For those of you who read this headline and started shouting at your computer, “She better not say Aaron Sorkin should have told her elections were a big deal. She can’t be that stupid!” take a nice, deep breath. I know elections are a big deal. I didn’t know Washington DC was humid, but I do understand elections.
I took the lessons of West Wing election-themed episodes to heart. Don’t miss the motorcade. Make sure the truck has enough diesel. Indiana has two times zones. Sending your kids so college should just be a little bit easier. See? I was listening. And while those are very important lessons, as we approach Election Day 2012, I’m starting to realize there were some things Aaron Sorkin forgot to tell me.
1) Debate watching is an interactive activity.
On The West Wing, our heroes were usually at the debates pacing back and forth trying not to throw things at the other side. Since not all of us in DC work at the White House or on a political campaign, we are forced to resort to debate watching parties. We gather together with friends and sometimes enemies in dive bars, basement apartments and luxury condos, put on our lucky shirts, pray to whatever we believe in, bring out “Debate Bingo” or a drinking game that Gawker posted just for kicks, and hope everyone is still speaking to one another at the end of it. You know what they never showed on The West Wing? People in bars standing up and shouting, “Take that!” after their candidate made a good point. Or shouting, “You are a lying, lying, liarrrrrrrrrrrrrrrrrr” when the other side said something that might not be true. Not to mention, no one on The West Wing ever got unfriended from Facebook for posting running commentary of the debate. If only Twitter had been around. I’d have liked to hear Bartlet asking his people for a round-up of the evening’s tweets.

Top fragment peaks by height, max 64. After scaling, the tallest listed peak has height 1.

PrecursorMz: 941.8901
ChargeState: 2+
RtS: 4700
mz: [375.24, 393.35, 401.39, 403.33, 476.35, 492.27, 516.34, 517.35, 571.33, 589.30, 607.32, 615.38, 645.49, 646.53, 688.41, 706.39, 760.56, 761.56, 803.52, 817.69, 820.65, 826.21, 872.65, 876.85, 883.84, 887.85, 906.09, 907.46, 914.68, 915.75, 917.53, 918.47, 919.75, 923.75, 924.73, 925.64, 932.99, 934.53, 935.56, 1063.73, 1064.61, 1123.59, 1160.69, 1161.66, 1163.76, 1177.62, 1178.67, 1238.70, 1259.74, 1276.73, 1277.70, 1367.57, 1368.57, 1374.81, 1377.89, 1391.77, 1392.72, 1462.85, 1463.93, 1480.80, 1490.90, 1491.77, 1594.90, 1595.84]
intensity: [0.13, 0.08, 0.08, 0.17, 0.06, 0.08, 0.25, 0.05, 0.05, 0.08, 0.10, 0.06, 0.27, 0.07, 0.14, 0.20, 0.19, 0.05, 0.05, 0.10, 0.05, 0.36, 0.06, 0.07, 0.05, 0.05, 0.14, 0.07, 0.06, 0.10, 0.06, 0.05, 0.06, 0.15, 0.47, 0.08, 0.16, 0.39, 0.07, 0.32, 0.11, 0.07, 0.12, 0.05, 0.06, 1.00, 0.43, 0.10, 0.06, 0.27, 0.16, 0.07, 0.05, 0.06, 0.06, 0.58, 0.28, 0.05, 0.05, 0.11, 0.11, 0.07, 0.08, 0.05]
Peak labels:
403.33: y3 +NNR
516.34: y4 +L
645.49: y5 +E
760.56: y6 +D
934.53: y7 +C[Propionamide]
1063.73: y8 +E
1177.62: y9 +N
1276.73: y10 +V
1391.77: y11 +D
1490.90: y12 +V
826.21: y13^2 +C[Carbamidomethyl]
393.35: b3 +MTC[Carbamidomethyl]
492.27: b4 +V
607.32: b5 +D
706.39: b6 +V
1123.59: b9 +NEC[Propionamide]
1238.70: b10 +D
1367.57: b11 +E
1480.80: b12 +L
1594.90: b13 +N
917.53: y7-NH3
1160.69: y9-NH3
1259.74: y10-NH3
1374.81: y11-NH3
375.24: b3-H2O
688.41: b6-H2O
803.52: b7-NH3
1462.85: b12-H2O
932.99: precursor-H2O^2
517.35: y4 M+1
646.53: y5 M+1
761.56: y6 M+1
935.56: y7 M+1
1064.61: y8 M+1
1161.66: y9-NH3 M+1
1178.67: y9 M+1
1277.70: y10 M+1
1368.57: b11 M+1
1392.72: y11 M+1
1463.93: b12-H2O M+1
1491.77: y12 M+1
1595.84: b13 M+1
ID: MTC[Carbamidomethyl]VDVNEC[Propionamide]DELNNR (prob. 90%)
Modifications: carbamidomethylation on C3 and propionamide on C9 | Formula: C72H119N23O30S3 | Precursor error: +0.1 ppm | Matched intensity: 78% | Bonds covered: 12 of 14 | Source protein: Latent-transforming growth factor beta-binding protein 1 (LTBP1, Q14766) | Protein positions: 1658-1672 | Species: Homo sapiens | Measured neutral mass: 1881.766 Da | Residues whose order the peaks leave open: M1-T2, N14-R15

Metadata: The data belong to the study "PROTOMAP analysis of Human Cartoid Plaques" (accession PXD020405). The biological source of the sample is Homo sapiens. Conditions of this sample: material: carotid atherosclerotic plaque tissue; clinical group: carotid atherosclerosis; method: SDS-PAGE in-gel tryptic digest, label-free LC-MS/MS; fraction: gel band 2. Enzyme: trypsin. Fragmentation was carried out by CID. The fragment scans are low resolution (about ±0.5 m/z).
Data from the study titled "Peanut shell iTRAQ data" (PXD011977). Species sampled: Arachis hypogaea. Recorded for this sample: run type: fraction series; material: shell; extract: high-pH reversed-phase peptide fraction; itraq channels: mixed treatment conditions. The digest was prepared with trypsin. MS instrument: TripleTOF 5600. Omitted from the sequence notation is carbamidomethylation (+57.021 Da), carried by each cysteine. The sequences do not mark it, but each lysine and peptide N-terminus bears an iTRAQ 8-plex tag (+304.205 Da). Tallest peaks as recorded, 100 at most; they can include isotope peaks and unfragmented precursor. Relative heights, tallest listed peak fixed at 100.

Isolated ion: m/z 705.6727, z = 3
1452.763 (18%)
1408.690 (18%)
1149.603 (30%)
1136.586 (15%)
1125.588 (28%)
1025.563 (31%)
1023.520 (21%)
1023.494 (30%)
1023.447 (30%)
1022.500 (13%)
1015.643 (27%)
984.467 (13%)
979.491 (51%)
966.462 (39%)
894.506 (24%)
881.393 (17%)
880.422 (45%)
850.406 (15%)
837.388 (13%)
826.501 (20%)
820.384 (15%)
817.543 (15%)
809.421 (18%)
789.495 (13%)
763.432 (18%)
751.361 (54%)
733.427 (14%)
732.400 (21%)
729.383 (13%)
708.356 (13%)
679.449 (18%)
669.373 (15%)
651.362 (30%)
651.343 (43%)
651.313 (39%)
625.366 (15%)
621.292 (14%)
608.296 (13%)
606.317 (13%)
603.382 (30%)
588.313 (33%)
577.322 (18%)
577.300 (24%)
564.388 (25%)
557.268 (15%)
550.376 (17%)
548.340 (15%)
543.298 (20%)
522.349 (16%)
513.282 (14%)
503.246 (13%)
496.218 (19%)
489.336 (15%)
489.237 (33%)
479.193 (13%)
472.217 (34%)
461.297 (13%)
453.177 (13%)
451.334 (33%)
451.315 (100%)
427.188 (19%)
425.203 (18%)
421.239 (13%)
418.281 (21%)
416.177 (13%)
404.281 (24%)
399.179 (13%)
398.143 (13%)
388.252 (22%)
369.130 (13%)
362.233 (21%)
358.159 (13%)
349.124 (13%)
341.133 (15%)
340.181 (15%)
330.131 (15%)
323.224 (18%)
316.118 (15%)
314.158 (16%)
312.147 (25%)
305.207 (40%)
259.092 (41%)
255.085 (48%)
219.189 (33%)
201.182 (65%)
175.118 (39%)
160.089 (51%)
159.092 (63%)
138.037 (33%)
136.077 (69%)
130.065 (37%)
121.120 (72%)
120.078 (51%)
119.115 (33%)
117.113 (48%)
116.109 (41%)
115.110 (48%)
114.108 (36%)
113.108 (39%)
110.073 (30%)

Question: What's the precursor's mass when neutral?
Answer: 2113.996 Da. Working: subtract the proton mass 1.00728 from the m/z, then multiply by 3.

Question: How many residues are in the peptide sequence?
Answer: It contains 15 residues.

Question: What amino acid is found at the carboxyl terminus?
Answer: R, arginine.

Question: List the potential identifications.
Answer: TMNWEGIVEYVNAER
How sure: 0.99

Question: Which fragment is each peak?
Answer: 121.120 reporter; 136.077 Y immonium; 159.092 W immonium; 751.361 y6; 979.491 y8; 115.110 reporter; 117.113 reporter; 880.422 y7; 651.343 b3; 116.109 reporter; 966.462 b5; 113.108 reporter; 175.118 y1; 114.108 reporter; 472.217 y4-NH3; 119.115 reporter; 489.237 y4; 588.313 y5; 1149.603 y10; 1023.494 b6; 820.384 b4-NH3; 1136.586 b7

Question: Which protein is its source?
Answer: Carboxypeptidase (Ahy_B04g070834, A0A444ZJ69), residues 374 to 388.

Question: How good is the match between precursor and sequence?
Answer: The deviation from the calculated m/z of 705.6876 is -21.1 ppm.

2) Halloween is a political statement.
I recently threw a Halloween party at my house and two people came together as Mitt Romney and Paul Ryan (Side note: the dude really did look like Paul Ryan. Like a lot. It was weird.) Do you know what else I witnessed over Halloween? Women dressed as binders. That’s right! A comment from a debate was a group costume. Last year, someone I know went as the One Percent and I half-expected to see someone as the Forty-Seven Percent this year (you know what I mean, beer in hand, t-shirt that reads “Look at all the @%!# I don’t give” and an unemployment or welfare check in hand…what, too soon?) I would have loved to see a very special West Wing Halloween episode where Sam and Josh are wandering around Georgetown on Halloween and keep getting accosted by “The Next Ten Words” or couples dressed as “Unfunded Mandate.”
3) Election night is… brace yourselves, I’m about to get a little verklempt.
There is actually nothing Aaron Sorkin could have done to prepare me for election night in DC. You weren’t expecting that, were you? Election night in DC is a combination for New Year’s Eve, Mardi Gras, and depending on who you voted for, either the best wedding reception or wake you have ever attended. On The West Wing you saw the reactions of White House Staffers, campaign staff, and pundits. But you know what you didn’t see? The people who supported the candidates. The people who canvassed, donated, and phone banked. You know those people who bother you in the middle of dinner to ask you for money? I know those guys. You should be nice before you just hang up on them. Aaron Sorkin could have never prepared me for a thousand Democrats (that’s right, a bunch of leftists apologists) standing up and singing I’m Proud to be an American when Barack Obama won the election in 2008. He could have never prepared me for actual dancing and singing in the streets of DC. And if he told me that people would greet strangers on the street with “Happy Election Night!” I would have called him a lying, lying, liar.